Friday, April 19, 2024

Some Benefits of Drinking Tea

How the late Queen Elizabeth II managed to live a full, active 96 years is a mystery to us. But one habit she had—one that many of her British subjects also had—could have contributed to her long, healthy life: She drank tea every day.

Even though tea is less well-liked in the United States than it is in the United Kingdom or many other countries, recent studies on its health benefits may be enough to convert some Americans. Additionally, millions of Americans who already drink tea can enjoy their next cup with the knowledge that, according to research, they may be preventing everything from heart disease to stress-related bone thinning.

According to Jeffrey Blumberg, an active professor emeritus of nutrition at Tufts University, “the bottom line is that tea is a healthful beverage,” despite the fact that some of the evidence on specific advantages is still ambiguous. After all, tea is a plant food, according to him and other specialists. All genuine teas, whether they are black, green, or oolong, are made from Camellia sinensis plant leaves. (Herbal teas, which come from a variety of plants, may have diverse effects).

Having said that, research to date indicates that tea may benefit you in the following ways:

Live Longer According to a study published in September in Annals of Internal Medicine, those in the United Kingdom who drank two or more cups of tea per day had a lower chance of dying after more than a decade of follow-up. The study, conducted by National Cancer Institute researchers, was unusual for its size—it included 500,000 participants—and for the fact that the majority of them drank black tea. Previous research that found tea drinkers live longer tended to concentrate on Asian green tea users.

Lowered Heart Disease Risk The fact that tea promotes heart health may play a significant role in its ability to extend life. Tea drinkers were shown to be less likely to pass away from any type of cardiovascular disease, including heart attack and stroke, according to a new longevity study of British citizens.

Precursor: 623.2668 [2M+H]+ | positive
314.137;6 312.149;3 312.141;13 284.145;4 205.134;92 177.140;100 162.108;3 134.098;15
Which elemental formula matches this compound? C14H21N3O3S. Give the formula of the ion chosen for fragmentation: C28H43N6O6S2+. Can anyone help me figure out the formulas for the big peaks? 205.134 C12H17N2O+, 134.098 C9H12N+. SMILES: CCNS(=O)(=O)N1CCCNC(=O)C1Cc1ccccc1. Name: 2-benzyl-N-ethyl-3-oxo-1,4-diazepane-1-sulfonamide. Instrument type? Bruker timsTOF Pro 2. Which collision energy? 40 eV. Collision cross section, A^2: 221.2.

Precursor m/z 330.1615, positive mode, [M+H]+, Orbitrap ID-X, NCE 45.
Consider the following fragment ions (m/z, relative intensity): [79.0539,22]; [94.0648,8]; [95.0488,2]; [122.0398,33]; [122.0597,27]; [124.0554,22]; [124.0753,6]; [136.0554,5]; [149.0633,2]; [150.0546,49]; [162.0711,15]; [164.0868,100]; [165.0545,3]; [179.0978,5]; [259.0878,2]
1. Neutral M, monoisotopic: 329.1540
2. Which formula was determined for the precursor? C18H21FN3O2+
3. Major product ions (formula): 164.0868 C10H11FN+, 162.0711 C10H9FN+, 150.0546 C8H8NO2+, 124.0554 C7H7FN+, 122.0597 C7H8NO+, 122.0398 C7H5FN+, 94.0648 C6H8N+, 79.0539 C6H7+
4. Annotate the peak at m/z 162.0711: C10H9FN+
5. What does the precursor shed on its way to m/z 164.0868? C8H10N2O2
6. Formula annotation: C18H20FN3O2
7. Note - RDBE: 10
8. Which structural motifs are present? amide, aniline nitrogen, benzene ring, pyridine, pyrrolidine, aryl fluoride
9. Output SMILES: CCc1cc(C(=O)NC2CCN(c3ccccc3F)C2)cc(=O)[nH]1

Lowered Diabetes Risk There are conflicting findings from studies on the potential prevention of type 2 diabetes by drinking tea. However, a recent analysis of numerous studies suggests that tea drinkers do receive some protection—if they consume a significant amount of tea. Researchers from China presented their study at the European Association for the Study of Diabetes, and they discovered that those who drank at least four cups per day had a 17 percent decreased risk of developing diabetes.

Control Your Weight Like coffee, tea has a clear appeal to those wanting to lose weight: Katherine Zeratsky, a licensed dietician at the Mayo Clinic, claims that it has no calories, at least if you don’t add milk or sugar. According to her, it can be a pleasant, hydrating, and hunger-suppressing substitute for sugary sodas and other calorie drinks. According to several research, drinking tea with caffeine and catechins may increase fat and calorie burning. Any consequences on weight in the actual world, however, yet to be shown.

Be focused and vigilant Of course, caffeine helps a lot of people wake up. According to studies, it can improve physical performance, alertness, attention, and reaction speeds. However, each person will require a different amount of caffeine to achieve maximum benefits without experiencing negative side effects like jitters and poor sleep, according to Cornelis.

Maintain Bone Health According to several research, older persons who consume tea had increased bone density. In research with roughly 1,000 men and women, those who had drank tea regularly for at least ten years had the highest bone density.

Mehjabeen Qasim
Mehjabeen Qasim
Business Journalist at Startup Pakistan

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